Hybridization and divergence in multi-species oak (Quercus) communities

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© 2016 The Linnean Society of London. Oaks (Quercus: Fagaceae) commonly interbreed yet retain their morphological, genetic and ecological distinctiveness. Post-zygotic isolation mechanisms, such as ecologically dependent selection on adaptive loci, may therefore limit introgression. To test this hypothesis, we quantified hybridization and genetic divergence across the contact zone of four red oaks (Quercus section Lobatae) in the Great Lakes region of North America using a suite of 259 amplified fragment length polymorphisms and 27 genic and genomic microsatellite markers. First, we identified hybrids using genetic structure analysis and confirmed the reliability of our assignments via simulations. Then, we identified candidate loci for species maintenance with three complementary tests for selection and obtained partial gene sequences linked to an outlier locus and three other loci. We detected evidence of recent hybridization among all species and considerable gene flow between Q. ellipsoidalis and Q. velutina. Overall, c. 20% of Q. velutina had recent ancestry from Q. ellipsoidalis, whereas nearly 30% of Q. ellipsoidalis had a Q. velutina ancestor. Most loci were negligibly to weakly differentiated among species, but two gene-linked microsatellites deviated significantly from neutral expectations in multiple, complementary outlier tests. Both outlier loci were located in the same 15-cM bin on an existing Q. robur linkage map, a region under divergent selection in other oak species. Adaptive loci in this highly differentiated genomic region may contribute to ecological divergence among species and limit introgression.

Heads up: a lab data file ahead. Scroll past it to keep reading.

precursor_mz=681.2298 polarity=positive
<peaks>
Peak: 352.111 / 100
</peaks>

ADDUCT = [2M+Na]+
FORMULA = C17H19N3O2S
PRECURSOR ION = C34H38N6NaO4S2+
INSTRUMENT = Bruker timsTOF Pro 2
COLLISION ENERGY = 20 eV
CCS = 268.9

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Botanical Journal of the Linnean Society